scanned the frozen faces, some thousands of miles away. I shut my eyes, letting the echo
of that final lonely note ring through the empty farmhouse and heard it fall flat on the loft floor.
I envisioned a world in which the wildflowers still bloomed & the bees doused themselves
in clouds of yellow pollen, dusting the earth and spreading new life. Wild viburnum
blossoming its white flowers on the far hill and cattails swaying on the bank of the stocked pond.
When I opened my eyes, I forced myself into the cold of early spring and onto the wet dock.
There, I saw the resident blue heron, standing still on her one good leg; the stump of the other
tucked away under her smooth gray feathers. That leg was severed at the tarsus long ago.
She craned her neck over the pond, transfixed with its contents. The red-winged blackbird
whistled a glitchy tune and swayed as the cattails bent in the wind. The water lapped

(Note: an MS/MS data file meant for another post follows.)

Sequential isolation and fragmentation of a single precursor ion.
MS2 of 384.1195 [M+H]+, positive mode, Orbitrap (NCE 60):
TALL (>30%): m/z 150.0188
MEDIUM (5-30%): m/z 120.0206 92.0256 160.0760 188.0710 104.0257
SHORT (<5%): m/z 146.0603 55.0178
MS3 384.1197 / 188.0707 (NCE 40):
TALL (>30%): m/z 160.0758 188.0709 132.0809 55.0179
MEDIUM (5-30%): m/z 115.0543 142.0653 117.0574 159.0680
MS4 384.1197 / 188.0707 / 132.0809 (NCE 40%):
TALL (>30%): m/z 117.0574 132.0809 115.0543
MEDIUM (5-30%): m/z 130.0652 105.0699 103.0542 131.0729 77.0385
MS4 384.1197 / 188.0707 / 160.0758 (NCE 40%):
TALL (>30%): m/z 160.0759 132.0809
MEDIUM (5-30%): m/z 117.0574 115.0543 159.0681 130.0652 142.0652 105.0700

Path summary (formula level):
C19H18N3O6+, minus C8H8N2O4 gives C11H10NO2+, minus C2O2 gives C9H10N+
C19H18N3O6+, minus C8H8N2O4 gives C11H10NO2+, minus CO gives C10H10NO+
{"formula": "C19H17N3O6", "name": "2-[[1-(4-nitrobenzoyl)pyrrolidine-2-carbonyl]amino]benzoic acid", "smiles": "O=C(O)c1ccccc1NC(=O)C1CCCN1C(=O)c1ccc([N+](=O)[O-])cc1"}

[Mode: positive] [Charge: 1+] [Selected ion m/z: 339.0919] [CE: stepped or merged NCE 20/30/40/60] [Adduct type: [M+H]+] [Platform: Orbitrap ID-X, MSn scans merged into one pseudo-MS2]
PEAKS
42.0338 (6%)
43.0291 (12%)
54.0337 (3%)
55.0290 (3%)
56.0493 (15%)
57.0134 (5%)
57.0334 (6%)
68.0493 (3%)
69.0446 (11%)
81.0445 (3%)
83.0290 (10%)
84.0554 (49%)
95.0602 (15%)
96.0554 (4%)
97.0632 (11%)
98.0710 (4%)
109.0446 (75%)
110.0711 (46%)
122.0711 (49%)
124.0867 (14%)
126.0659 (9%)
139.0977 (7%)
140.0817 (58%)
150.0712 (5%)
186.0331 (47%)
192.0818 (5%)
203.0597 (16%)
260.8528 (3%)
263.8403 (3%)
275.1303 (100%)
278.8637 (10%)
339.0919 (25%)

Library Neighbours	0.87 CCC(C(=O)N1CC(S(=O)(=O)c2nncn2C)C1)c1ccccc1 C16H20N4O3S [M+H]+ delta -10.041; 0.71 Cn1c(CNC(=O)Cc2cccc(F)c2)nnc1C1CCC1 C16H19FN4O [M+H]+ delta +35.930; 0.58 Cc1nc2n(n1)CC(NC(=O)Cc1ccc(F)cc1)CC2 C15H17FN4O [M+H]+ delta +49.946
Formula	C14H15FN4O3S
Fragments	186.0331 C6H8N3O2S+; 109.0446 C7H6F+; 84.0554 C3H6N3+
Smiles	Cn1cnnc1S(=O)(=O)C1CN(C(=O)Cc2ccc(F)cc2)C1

the dock slightly; for a moment, the melody and rhythm worked together to move time forward.
The heron struck her weathered beak into the darkness, gobbling up some unfortunate fish from
its depths. All the while, those tiny spring peepers chimed on in the brush, cooing and whistling
their night-soaked song as a unified chorus, not one lonely note to be found.
Taylor Polito is a poet and Social Worker residing on a 400-acre farm on the Agriculture Reserve of Montgomery County, Maryland. She currently works as a Certified Therapeutic Riding Instructor for students with differing abilities. She is published in the Journal of Latina Critical Feminism. The poem presented was written throughout the first year of the pandemic. During this time, she immersed herself in the natural world and focused on better understanding how she fit into it, separate from the technological advancements of the human world. Tiny Valley Isolation Songs is a short manuscript that reflects this experience.